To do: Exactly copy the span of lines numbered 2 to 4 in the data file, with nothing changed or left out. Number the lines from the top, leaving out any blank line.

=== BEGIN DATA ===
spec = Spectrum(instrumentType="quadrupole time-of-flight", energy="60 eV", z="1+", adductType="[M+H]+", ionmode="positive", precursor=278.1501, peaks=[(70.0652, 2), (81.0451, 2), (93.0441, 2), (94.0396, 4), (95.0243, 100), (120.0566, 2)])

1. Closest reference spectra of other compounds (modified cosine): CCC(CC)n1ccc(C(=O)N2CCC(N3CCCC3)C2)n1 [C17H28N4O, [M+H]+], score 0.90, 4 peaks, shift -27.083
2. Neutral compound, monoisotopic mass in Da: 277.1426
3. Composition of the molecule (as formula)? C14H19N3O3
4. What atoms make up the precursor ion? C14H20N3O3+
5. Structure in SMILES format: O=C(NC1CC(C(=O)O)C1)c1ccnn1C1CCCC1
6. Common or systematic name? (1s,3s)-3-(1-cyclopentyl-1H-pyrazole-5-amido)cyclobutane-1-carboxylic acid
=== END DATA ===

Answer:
1. Closest reference spectra of other compounds (modified cosine): CCC(CC)n1ccc(C(=O)N2CCC(N3CCCC3)C2)n1 [C17H28N4O, [M+H]+], score 0.90, 4 peaks, shift -27.083
2. Neutral compound, monoisotopic mass in Da: 277.1426
3. Composition of the molecule (as formula)? C14H19N3O3